There must be something in book, things we can’t imagine, to make a woman stay in a burning house; there must be something there. You don’t stay for nothing.
Written some 50 years ago, Fahrenheit 451 is uncannily prophetic of our own world. 1984, for example, (I understand they get compared a lot for some reason) only stands now as a warning sign, but its world is no longer an immediate threat, whereas the Fahrenheit-verse is, in some aspects, disturbingly close to the way we live our lives day in, day out, numbed by our own constant exposure to media. 24-hour programming, internet, reality TV are most of the times gunning for our lowest common denominator. The “parlor family” – though not named as such – is really what we have, with our talking through screens and 140 character messages, our endless TV shows, where characters end up being more familiar than our actual friends. We’re all noticing now it’s very alienating, but that’s just the trick: you never have time to stop and just think about things. And I’m not talking about some impersonal you like I’m entitled to sit on any kind of high horse…I guess I’m talking a little bit about me too, really. We’re bombarded with so much junk disguised as information that we think less and less – and I really admire Mr. Bradbury’s foreseeing this (or maybe he didn’t really foresee anything – maybe he just groped around in the right place…it’s still impressive).
Cram them full of noncombustible data, chock them so damned full of ‘facts’ they feel stuffed, but absolutely ‘brilliant’ with information then they’ll feel they’re thinking, they’ll get a sense of motion without moving. And they’ll be happy, because facts of that sort don’t change. Don’t give them any slippery stuff like philosophy or sociology to tie things up with. That way lies melancholy.
Books become, really, a symbol, a bastion of a long gone world – where you could take your time, where you could stop and smell the roses , where there was no hurry to get anywhere. And things would be better still if all our hurry (or their hurry) had some purpose to it, but the scary thing is that most of us are just little rats on a wheel and we don’t know how to get off, we don’t know what happens when the wheel stops turning. And I guess we don’t really want to find out the answer is nothing.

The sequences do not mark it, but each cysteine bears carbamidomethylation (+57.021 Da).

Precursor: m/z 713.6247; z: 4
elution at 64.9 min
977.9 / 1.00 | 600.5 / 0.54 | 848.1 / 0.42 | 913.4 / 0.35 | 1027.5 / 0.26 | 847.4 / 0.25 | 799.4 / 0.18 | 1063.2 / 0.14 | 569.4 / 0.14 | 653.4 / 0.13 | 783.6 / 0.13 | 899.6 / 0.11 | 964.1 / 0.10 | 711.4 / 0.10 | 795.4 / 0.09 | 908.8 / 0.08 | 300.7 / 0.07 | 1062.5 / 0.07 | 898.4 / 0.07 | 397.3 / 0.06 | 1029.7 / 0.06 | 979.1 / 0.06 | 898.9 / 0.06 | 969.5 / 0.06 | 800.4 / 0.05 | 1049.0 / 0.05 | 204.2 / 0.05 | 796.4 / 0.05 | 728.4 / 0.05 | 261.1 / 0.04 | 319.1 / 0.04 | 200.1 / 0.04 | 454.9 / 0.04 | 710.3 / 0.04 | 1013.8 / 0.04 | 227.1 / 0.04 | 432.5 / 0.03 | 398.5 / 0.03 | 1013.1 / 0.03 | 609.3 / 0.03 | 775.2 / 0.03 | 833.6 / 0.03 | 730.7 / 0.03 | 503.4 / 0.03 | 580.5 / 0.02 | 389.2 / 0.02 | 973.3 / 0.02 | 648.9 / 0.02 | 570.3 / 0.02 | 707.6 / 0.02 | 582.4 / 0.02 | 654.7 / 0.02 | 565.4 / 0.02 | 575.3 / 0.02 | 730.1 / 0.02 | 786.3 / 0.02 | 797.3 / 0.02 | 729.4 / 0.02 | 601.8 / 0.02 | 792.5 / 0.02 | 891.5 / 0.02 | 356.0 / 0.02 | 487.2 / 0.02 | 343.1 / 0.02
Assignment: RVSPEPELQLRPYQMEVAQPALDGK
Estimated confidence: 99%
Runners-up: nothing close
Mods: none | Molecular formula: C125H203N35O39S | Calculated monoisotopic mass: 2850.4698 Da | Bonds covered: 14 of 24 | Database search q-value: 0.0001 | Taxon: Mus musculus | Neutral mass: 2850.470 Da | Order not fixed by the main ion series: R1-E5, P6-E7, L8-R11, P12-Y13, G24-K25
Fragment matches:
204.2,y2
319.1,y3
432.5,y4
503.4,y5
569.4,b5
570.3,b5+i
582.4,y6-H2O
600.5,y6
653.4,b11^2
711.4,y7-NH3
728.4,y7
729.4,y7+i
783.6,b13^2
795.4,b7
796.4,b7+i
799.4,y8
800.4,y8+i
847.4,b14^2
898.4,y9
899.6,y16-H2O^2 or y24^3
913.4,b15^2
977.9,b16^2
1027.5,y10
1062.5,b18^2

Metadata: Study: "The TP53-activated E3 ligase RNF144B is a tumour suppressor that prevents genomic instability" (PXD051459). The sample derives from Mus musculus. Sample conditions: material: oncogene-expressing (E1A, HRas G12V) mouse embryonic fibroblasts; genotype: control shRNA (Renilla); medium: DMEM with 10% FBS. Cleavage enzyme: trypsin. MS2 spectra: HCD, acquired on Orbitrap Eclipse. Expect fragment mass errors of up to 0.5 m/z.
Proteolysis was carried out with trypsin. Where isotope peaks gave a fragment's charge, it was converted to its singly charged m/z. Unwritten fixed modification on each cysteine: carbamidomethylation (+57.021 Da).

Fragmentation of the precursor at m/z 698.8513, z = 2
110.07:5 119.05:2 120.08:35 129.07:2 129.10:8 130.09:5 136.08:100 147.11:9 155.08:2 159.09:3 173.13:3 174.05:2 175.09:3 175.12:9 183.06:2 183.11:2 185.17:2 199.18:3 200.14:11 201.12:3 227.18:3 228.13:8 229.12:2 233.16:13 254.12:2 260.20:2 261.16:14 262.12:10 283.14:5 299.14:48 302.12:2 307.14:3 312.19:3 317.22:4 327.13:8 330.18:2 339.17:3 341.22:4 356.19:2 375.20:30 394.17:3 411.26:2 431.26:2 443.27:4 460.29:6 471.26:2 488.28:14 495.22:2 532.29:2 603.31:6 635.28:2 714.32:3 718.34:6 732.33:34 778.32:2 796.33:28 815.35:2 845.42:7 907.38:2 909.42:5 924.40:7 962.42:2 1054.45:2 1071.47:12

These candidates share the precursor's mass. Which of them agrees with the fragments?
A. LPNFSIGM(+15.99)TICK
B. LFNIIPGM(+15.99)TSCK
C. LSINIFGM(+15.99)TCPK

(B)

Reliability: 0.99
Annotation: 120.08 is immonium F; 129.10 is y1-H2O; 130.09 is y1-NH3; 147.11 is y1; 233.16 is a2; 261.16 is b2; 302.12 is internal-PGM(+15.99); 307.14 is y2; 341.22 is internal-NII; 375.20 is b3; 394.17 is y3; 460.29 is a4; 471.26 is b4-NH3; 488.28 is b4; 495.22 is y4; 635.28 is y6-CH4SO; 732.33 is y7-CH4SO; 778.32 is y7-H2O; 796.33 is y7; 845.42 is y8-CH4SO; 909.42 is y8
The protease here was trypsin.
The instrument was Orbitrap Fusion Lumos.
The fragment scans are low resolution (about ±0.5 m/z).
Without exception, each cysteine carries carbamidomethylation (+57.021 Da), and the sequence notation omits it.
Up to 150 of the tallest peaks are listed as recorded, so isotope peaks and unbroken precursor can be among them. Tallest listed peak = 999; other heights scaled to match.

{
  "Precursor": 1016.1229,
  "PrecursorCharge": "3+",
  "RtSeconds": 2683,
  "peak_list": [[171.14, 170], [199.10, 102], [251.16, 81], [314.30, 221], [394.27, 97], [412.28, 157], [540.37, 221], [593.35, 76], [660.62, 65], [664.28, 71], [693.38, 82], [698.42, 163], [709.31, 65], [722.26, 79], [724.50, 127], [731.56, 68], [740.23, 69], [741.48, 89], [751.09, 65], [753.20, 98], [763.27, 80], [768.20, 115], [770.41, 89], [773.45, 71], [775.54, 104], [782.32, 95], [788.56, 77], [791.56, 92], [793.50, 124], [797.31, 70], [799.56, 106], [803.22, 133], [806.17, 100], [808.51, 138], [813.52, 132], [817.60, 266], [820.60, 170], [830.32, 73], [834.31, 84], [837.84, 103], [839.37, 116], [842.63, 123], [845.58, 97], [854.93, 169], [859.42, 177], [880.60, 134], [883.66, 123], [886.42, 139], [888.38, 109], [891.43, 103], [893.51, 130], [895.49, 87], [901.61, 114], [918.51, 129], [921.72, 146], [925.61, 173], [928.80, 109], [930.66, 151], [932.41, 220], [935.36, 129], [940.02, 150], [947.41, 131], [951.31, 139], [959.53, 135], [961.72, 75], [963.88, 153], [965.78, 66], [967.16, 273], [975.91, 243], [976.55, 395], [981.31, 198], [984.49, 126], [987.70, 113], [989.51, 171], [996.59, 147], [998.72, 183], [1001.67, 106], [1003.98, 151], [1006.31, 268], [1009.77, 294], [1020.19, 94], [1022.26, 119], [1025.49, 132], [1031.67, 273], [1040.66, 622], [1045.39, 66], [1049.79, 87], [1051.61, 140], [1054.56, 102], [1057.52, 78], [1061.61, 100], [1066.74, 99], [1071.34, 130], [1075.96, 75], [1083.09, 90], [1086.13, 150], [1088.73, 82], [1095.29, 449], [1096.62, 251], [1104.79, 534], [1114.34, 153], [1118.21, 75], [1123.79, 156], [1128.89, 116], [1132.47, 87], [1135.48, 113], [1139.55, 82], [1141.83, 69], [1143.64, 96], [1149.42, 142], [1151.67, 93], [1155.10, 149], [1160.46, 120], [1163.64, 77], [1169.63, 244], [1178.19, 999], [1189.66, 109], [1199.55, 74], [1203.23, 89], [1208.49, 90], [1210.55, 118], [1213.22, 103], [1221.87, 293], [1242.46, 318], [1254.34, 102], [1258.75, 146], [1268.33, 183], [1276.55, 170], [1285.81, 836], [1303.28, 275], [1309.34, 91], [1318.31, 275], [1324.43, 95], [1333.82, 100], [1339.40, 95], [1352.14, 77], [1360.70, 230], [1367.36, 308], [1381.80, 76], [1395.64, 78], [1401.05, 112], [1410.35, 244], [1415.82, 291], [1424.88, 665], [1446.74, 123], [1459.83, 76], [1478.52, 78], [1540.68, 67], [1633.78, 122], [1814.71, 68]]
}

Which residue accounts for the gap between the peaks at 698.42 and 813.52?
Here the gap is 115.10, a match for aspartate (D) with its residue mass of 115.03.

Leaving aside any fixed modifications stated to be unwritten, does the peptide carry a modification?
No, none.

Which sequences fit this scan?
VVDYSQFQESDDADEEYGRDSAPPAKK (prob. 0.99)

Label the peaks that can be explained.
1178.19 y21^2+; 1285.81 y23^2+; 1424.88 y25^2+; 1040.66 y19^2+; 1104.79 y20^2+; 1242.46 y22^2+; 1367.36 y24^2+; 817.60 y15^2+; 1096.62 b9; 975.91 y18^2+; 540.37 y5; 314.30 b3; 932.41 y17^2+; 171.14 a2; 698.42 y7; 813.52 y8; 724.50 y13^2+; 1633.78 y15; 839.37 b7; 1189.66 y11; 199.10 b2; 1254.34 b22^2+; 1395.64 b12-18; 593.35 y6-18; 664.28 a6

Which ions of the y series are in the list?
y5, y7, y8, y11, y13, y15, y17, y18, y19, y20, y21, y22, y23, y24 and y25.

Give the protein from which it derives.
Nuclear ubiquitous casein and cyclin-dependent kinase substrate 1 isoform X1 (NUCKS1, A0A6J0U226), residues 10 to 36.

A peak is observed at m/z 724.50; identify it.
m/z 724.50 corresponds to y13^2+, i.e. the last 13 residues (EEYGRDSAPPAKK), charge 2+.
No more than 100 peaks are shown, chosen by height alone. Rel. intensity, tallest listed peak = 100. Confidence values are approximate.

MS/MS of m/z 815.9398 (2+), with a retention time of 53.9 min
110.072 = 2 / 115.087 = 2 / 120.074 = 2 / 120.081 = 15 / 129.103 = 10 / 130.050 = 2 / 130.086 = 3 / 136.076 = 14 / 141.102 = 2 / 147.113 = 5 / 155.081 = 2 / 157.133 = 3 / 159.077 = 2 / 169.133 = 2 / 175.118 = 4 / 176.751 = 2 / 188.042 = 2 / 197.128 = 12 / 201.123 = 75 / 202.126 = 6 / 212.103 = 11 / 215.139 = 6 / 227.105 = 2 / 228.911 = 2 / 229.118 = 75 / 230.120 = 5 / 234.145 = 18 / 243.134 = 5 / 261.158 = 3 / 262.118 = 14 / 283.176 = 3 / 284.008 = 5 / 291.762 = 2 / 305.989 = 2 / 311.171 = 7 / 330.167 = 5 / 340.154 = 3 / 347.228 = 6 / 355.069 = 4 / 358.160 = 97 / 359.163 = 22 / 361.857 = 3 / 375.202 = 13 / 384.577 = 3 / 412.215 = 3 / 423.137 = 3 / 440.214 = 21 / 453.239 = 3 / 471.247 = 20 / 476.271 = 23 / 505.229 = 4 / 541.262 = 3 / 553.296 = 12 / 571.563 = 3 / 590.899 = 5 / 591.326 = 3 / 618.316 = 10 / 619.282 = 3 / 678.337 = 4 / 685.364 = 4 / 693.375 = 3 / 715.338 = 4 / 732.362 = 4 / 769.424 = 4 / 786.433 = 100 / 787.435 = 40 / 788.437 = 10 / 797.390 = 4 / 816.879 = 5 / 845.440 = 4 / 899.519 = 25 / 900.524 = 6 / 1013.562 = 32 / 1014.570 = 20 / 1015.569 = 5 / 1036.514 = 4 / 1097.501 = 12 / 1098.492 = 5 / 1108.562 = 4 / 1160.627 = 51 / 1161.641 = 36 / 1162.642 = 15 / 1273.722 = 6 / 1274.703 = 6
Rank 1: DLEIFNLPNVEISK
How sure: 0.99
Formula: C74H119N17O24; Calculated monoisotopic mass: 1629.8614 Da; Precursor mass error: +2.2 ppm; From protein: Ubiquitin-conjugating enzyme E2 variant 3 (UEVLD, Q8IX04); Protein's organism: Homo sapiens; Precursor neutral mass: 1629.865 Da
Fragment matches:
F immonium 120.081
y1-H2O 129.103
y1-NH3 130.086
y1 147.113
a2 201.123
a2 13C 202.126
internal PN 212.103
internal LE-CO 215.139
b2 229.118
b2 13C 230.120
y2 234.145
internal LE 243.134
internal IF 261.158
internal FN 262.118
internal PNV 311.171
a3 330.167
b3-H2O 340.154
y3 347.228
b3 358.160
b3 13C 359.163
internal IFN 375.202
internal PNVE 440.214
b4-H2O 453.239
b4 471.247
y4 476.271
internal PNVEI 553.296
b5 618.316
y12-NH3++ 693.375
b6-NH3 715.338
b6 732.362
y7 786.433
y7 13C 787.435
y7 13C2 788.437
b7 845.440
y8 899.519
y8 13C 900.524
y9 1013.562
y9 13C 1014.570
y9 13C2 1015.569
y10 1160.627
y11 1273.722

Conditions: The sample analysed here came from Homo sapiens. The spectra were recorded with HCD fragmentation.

The televisor is ‘real’. It is immediate, it as dimension. It tells you what to think and blasts it in. It must be right, it seems to be right. It rushes you on so quickly to its own conclusions your mind hasn’t time to protest.
But…back to the story. The narrative thread is rather simple and follows Guy Montag’s rise to consciousness and social revolt (and you can read it on Wikipedia, although going through the 150 page book is a lot more satisfying). Beatty, the chief fireman, makes the best kind of villain: the good man turned over to the dark side . He’s read a lot, he throws quotes at Montag (the irony is that Montang himself hasn’t read; he’s fighting for the feeling of possibility more than anything), he knows all about the history of their organization and he chose it in total awareness. He’s lost a lot in his life, says Bradbury, and found that books could give him no measure of comfort. He bears a hatred born out of love and disappointment, and it’s a great thing to watch unfold.
For a novel dealing with censorship, it comes at it from a very interesting angle I think: censorship is not imposed from above, but from inside ourselves. By the time the government banned books and repurposed the firemen to burn books along with the houses in which they were hidden the voices raised in protest were few and weak. People had long stopped reading of their own accord.
At the end of my edition there’s a Coda, written by Mr. Bradbury for the 50th anniversary edition and he says some things that, coming right after the whole censoring Huck Finn controversy should really bring people to their senses. Or at least make them wonder if we really are on the right track.
For it is a mad world and it will get madder if we allow the minorities (…) to interfere with aesthetics. The real world is the playground for each and every group, to make or unmake laws. But the tip of the nose of my book or stories or poems is where their rights end and my territorial imperatives begin, run and rule.